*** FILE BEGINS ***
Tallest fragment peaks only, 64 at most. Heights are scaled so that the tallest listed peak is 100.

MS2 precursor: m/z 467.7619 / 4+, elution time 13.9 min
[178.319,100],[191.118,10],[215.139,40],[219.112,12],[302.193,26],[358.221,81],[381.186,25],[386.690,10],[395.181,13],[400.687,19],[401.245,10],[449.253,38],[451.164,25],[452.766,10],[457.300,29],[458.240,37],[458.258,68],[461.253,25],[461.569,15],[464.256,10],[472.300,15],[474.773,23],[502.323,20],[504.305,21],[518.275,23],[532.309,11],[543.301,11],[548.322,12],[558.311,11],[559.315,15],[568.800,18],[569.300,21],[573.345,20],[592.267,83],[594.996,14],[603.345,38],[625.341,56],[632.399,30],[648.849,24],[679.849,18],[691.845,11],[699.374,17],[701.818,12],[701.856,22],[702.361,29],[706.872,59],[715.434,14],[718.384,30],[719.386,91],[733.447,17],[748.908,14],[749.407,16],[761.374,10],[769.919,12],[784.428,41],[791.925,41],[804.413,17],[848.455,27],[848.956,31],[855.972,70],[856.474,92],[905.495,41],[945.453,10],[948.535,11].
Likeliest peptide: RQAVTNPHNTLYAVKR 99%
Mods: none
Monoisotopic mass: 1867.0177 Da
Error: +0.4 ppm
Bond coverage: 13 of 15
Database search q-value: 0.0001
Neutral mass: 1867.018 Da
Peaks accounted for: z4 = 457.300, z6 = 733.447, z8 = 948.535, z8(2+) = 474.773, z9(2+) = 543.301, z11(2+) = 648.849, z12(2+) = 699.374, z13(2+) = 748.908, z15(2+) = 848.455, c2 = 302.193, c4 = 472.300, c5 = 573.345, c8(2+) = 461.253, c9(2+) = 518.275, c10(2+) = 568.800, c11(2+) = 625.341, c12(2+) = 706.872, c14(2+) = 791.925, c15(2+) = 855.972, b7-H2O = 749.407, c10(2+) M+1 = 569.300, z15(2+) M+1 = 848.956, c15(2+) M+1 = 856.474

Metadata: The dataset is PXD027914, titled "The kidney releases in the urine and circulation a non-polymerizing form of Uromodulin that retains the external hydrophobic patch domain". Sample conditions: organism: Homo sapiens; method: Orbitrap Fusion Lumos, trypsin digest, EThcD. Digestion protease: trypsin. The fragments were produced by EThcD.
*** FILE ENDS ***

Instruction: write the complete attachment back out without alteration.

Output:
Tallest fragment peaks only, 64 at most. Heights are scaled so that the tallest listed peak is 100.

MS2 precursor: m/z 467.7619 / 4+, elution time 13.9 min
[178.319,100],[191.118,10],[215.139,40],[219.112,12],[302.193,26],[358.221,81],[381.186,25],[386.690,10],[395.181,13],[400.687,19],[401.245,10],[449.253,38],[451.164,25],[452.766,10],[457.300,29],[458.240,37],[458.258,68],[461.253,25],[461.569,15],[464.256,10],[472.300,15],[474.773,23],[502.323,20],[504.305,21],[518.275,23],[532.309,11],[543.301,11],[548.322,12],[558.311,11],[559.315,15],[568.800,18],[569.300,21],[573.345,20],[592.267,83],[594.996,14],[603.345,38],[625.341,56],[632.399,30],[648.849,24],[679.849,18],[691.845,11],[699.374,17],[701.818,12],[701.856,22],[702.361,29],[706.872,59],[715.434,14],[718.384,30],[719.386,91],[733.447,17],[748.908,14],[749.407,16],[761.374,10],[769.919,12],[784.428,41],[791.925,41],[804.413,17],[848.455,27],[848.956,31],[855.972,70],[856.474,92],[905.495,41],[945.453,10],[948.535,11].
Likeliest peptide: RQAVTNPHNTLYAVKR 99%
Mods: none
Monoisotopic mass: 1867.0177 Da
Error: +0.4 ppm
Bond coverage: 13 of 15
Database search q-value: 0.0001
Neutral mass: 1867.018 Da
Peaks accounted for: z4 = 457.300, z6 = 733.447, z8 = 948.535, z8(2+) = 474.773, z9(2+) = 543.301, z11(2+) = 648.849, z12(2+) = 699.374, z13(2+) = 748.908, z15(2+) = 848.455, c2 = 302.193, c4 = 472.300, c5 = 573.345, c8(2+) = 461.253, c9(2+) = 518.275, c10(2+) = 568.800, c11(2+) = 625.341, c12(2+) = 706.872, c14(2+) = 791.925, c15(2+) = 855.972, b7-H2O = 749.407, c10(2+) M+1 = 569.300, z15(2+) M+1 = 848.956, c15(2+) M+1 = 856.474

Metadata: The dataset is PXD027914, titled "The kidney releases in the urine and circulation a non-polymerizing form of Uromodulin that retains the external hydrophobic patch domain". Sample conditions: organism: Homo sapiens; method: Orbitrap Fusion Lumos, trypsin digest, EThcD. Digestion protease: trypsin. The fragments were produced by EThcD.